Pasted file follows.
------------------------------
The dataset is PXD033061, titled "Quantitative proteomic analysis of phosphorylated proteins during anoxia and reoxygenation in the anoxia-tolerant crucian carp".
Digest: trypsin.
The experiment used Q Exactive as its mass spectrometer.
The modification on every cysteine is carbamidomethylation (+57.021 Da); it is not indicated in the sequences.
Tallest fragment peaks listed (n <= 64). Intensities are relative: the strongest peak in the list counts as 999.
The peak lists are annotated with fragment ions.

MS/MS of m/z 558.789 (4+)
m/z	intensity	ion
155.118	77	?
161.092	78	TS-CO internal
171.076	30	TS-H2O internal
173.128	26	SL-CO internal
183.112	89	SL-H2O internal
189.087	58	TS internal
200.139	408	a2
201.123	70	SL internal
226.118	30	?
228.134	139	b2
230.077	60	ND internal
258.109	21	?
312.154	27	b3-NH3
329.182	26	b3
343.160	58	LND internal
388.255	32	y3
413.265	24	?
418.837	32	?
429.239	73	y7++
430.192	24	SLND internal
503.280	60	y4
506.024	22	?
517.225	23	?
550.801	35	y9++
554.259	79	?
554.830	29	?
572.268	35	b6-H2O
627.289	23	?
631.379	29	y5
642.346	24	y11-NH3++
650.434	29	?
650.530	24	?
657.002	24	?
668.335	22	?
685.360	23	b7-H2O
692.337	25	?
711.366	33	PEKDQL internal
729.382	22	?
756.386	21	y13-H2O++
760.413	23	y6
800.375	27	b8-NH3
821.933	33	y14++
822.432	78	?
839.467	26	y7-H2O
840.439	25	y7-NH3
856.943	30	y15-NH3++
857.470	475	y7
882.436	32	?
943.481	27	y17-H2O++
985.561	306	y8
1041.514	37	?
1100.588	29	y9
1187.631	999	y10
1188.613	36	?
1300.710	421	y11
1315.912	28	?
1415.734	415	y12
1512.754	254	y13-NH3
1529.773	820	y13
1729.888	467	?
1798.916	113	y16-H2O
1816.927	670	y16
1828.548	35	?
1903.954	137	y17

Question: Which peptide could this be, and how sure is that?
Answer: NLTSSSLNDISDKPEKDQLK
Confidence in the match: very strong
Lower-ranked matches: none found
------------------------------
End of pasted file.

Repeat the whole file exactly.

The dataset is PXD033061, titled "Quantitative proteomic analysis of phosphorylated proteins during anoxia and reoxygenation in the anoxia-tolerant crucian carp".
Digest: trypsin.
The experiment used Q Exactive as its mass spectrometer.
The modification on every cysteine is carbamidomethylation (+57.021 Da); it is not indicated in the sequences.
Tallest fragment peaks listed (n <= 64). Intensities are relative: the strongest peak in the list counts as 999.
The peak lists are annotated with fragment ions.

MS/MS of m/z 558.789 (4+)
m/z	intensity	ion
155.118	77	?
161.092	78	TS-CO internal
171.076	30	TS-H2O internal
173.128	26	SL-CO internal
183.112	89	SL-H2O internal
189.087	58	TS internal
200.139	408	a2
201.123	70	SL internal
226.118	30	?
228.134	139	b2
230.077	60	ND internal
258.109	21	?
312.154	27	b3-NH3
329.182	26	b3
343.160	58	LND internal
388.255	32	y3
413.265	24	?
418.837	32	?
429.239	73	y7++
430.192	24	SLND internal
503.280	60	y4
506.024	22	?
517.225	23	?
550.801	35	y9++
554.259	79	?
554.830	29	?
572.268	35	b6-H2O
627.289	23	?
631.379	29	y5
642.346	24	y11-NH3++
650.434	29	?
650.530	24	?
657.002	24	?
668.335	22	?
685.360	23	b7-H2O
692.337	25	?
711.366	33	PEKDQL internal
729.382	22	?
756.386	21	y13-H2O++
760.413	23	y6
800.375	27	b8-NH3
821.933	33	y14++
822.432	78	?
839.467	26	y7-H2O
840.439	25	y7-NH3
856.943	30	y15-NH3++
857.470	475	y7
882.436	32	?
943.481	27	y17-H2O++
985.561	306	y8
1041.514	37	?
1100.588	29	y9
1187.631	999	y10
1188.613	36	?
1300.710	421	y11
1315.912	28	?
1415.734	415	y12
1512.754	254	y13-NH3
1529.773	820	y13
1729.888	467	?
1798.916	113	y16-H2O
1816.927	670	y16
1828.548	35	?
1903.954	137	y17

Question: Which peptide could this be, and how sure is that?
Answer: NLTSSSLNDISDKPEKDQLK
Confidence in the match: very strong
Lower-ranked matches: none found